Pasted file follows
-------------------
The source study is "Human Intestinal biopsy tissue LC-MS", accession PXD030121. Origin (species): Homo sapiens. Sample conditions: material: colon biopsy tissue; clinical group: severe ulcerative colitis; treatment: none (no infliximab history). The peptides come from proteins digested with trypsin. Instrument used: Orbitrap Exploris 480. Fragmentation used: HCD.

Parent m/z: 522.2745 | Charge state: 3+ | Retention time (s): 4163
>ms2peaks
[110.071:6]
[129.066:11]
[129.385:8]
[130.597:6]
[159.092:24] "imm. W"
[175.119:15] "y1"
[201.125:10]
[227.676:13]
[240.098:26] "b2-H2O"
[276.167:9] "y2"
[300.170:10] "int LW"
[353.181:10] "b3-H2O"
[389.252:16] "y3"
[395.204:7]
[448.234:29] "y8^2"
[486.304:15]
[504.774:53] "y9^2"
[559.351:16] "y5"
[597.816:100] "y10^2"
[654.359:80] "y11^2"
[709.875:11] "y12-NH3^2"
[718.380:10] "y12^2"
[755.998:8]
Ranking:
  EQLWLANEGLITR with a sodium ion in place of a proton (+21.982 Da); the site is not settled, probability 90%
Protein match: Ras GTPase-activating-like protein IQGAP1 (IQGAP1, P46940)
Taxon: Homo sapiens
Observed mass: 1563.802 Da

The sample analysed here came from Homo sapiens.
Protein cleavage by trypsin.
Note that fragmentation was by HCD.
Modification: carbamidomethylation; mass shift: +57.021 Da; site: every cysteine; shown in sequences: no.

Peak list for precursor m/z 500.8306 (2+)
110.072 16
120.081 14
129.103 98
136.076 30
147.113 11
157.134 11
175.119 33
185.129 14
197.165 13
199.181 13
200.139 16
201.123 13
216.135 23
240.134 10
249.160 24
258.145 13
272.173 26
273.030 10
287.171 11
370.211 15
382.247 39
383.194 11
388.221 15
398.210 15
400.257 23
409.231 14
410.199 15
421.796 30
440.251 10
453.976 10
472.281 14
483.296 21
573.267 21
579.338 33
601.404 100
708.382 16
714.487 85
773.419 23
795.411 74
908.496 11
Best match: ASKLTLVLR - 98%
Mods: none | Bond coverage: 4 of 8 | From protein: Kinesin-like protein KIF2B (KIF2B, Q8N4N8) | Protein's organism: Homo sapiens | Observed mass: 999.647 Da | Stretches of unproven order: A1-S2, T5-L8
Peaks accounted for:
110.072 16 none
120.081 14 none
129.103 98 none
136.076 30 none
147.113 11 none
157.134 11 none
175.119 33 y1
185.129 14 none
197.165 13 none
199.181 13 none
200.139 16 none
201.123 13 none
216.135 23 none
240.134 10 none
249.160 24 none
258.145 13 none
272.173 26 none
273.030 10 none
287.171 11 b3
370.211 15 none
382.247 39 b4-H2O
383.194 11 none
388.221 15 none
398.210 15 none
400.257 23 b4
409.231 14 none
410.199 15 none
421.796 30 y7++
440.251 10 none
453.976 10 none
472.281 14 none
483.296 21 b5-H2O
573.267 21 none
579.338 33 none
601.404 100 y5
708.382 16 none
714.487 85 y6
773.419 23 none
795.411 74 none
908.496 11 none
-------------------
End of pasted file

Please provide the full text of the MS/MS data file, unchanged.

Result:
The source study is "Human Intestinal biopsy tissue LC-MS", accession PXD030121. Origin (species): Homo sapiens. Sample conditions: material: colon biopsy tissue; clinical group: severe ulcerative colitis; treatment: none (no infliximab history). The peptides come from proteins digested with trypsin. Instrument used: Orbitrap Exploris 480. Fragmentation used: HCD.

Parent m/z: 522.2745 | Charge state: 3+ | Retention time (s): 4163
>ms2peaks
[110.071:6]
[129.066:11]
[129.385:8]
[130.597:6]
[159.092:24] "imm. W"
[175.119:15] "y1"
[201.125:10]
[227.676:13]
[240.098:26] "b2-H2O"
[276.167:9] "y2"
[300.170:10] "int LW"
[353.181:10] "b3-H2O"
[389.252:16] "y3"
[395.204:7]
[448.234:29] "y8^2"
[486.304:15]
[504.774:53] "y9^2"
[559.351:16] "y5"
[597.816:100] "y10^2"
[654.359:80] "y11^2"
[709.875:11] "y12-NH3^2"
[718.380:10] "y12^2"
[755.998:8]
Ranking:
  EQLWLANEGLITR with a sodium ion in place of a proton (+21.982 Da); the site is not settled, probability 90%
Protein match: Ras GTPase-activating-like protein IQGAP1 (IQGAP1, P46940)
Taxon: Homo sapiens
Observed mass: 1563.802 Da

The sample analysed here came from Homo sapiens.
Protein cleavage by trypsin.
Note that fragmentation was by HCD.
Modification: carbamidomethylation; mass shift: +57.021 Da; site: every cysteine; shown in sequences: no.

Peak list for precursor m/z 500.8306 (2+)
110.072 16
120.081 14
129.103 98
136.076 30
147.113 11
157.134 11
175.119 33
185.129 14
197.165 13
199.181 13
200.139 16
201.123 13
216.135 23
240.134 10
249.160 24
258.145 13
272.173 26
273.030 10
287.171 11
370.211 15
382.247 39
383.194 11
388.221 15
398.210 15
400.257 23
409.231 14
410.199 15
421.796 30
440.251 10
453.976 10
472.281 14
483.296 21
573.267 21
579.338 33
601.404 100
708.382 16
714.487 85
773.419 23
795.411 74
908.496 11
Best match: ASKLTLVLR - 98%
Mods: none | Bond coverage: 4 of 8 | From protein: Kinesin-like protein KIF2B (KIF2B, Q8N4N8) | Protein's organism: Homo sapiens | Observed mass: 999.647 Da | Stretches of unproven order: A1-S2, T5-L8
Peaks accounted for:
110.072 16 none
120.081 14 none
129.103 98 none
136.076 30 none
147.113 11 none
157.134 11 none
175.119 33 y1
185.129 14 none
197.165 13 none
199.181 13 none
200.139 16 none
201.123 13 none
216.135 23 none
240.134 10 none
249.160 24 none
258.145 13 none
272.173 26 none
273.030 10 none
287.171 11 b3
370.211 15 none
382.247 39 b4-H2O
383.194 11 none
388.221 15 none
398.210 15 none
400.257 23 b4
409.231 14 none
410.199 15 none
421.796 30 y7++
440.251 10 none
453.976 10 none
472.281 14 none
483.296 21 b5-H2O
573.267 21 none
579.338 33 none
601.404 100 y5
708.382 16 none
714.487 85 y6
773.419 23 none
795.411 74 none
908.496 11 none